RE: [-empyre-] on electronic poetry
Hi Jaka--great to hear from you.
> i joust came back from short 1. of May holydays (slovly going to summer
> my part of world)
It is spring here and the cherry blossoms are magnificent
> and find my inbox to contain many messages with thoughts on electronic
> poetry whic is
> topic i explore quite a lot in my own art work (interested might check
> it at http://www.jaka.org )
Yes you do! I am a fan of your work, actually, and had it in mind to bring your work into this
discussion at some point anyway. That'd be now!
I have visited your www.jaka.org site on several occassions. I just visited it again. I have
experienced your 'Typescape.2' piece before and was very impressed. I tried it just now but I
think I need to reboot from all the multitasking I've been doing before my machine can handle
'Typescape.2'. Could you speak about that work, Jaka, and tell us what to do and something of
what to expect in this piece and how to move within it?
And, since we are on the subject of poetry and programming, what is the role of programming for
you in this piece?
> well i was not able to follow from beging so i'll like to ask Jim (i
> also have to say i like
> your work a lot!) and list on some topics:
> - how exactly do you think of computers as language machines?
Let me address it further down in the post in context of your comments below. But I should also
add that the notion of computers as language machines is something Simon has written about. And
it is something that students of Computer Science become (often painfully) aware of in third
year of study when they confront the 'confoundingly mathematical' course they take in 'language
and the theory of computation'.
> i have problem with this: i found computer to be very visual (we use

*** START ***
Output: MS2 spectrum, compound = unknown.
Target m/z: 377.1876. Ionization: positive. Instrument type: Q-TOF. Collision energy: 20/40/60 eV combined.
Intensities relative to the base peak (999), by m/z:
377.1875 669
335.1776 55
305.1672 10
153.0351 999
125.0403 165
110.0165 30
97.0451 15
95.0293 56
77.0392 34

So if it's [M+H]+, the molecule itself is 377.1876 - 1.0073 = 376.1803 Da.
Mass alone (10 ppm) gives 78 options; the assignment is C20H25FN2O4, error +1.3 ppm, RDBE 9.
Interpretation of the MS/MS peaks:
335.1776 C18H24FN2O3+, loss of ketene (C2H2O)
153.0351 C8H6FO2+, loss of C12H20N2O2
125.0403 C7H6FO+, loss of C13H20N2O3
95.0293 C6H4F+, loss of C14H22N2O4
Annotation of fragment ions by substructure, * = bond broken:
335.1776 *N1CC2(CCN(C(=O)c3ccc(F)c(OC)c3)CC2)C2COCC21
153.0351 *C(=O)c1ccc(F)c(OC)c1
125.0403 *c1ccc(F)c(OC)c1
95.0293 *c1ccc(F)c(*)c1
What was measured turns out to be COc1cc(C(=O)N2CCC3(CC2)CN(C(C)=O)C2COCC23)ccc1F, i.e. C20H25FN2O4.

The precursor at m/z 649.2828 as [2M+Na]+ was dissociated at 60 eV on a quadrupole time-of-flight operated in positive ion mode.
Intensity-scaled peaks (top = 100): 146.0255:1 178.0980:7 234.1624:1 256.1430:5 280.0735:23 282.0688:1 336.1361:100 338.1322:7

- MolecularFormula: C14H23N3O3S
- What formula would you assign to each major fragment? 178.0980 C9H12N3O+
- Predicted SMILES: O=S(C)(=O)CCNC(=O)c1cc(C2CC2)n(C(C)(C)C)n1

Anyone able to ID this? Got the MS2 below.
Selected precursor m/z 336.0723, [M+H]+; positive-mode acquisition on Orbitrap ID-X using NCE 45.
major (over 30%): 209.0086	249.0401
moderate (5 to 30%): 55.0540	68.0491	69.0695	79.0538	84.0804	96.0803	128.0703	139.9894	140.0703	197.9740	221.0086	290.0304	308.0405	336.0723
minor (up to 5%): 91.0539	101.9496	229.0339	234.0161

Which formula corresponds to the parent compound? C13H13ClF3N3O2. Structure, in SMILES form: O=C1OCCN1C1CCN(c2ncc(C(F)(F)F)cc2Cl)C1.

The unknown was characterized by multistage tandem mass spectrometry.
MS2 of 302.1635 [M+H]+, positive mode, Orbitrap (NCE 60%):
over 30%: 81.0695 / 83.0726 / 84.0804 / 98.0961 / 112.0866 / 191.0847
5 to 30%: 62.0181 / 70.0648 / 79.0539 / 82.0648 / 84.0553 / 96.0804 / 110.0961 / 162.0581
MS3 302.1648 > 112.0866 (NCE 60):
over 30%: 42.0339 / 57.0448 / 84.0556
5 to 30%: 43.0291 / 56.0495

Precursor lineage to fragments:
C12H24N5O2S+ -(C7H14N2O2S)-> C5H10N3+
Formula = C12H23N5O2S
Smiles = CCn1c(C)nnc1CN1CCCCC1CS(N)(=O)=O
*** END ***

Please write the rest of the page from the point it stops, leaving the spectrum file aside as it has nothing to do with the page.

> graphical user interface),
> there are several visual programing languages, we rarly give text
> comands to computer
> and most of all programing languages are not at all close to natural
> human languages (whic
> still are main material of (e)poetry be it in visual or in sound
> manifestation of language). when
> we translate code of computer we basicaly get 0's and 1's (or aples and
> peaches it realy doesn't
> matter) - which is pure logic and so more mathematics than language
An interesting point. Allow me to first say that the idea of computers as language machines is
not meant to displace the visual from its lofty position in net.art--heaven forbid :)
I'm joking in a sense, but serious in another sense: the notion of 'visual language' is
something i have been fascinated with even before i started vispo~langu(im)age. And, like you, i
am fond of visual programming environments like Director, Delphi, Flash, Visual Basic, etc.
There's a phrase used by Clemente Padin I like, the Uruguayan polyartist poet: he speaks of a
poetry that winds through all the dimensions of language.
Concerning the question of whether computers are language or math machines or whatever, well, in
a sense it's a red herring, isn't it. because we see that mathematics and language are so
intimately bound together in the theory of computation, are both so present and crucial to the
theory of computation (and the actual workings of computers) that computers are mathematical
language machines. When you search www.amazon.com for 'language and the theory of computation'
you come across some titles that, if you look at the books, look like pure or applied
mathematics texts. Yet you will find that they also talk incessantly about language and the
properties of language, and they contain work by no less than Noam Chomsky--he was trained
initially as a mathematician--he has done fundamental work in Computer Science though he is a
Linguist. Howso? Computers have to parse the source code of programs according to the rules of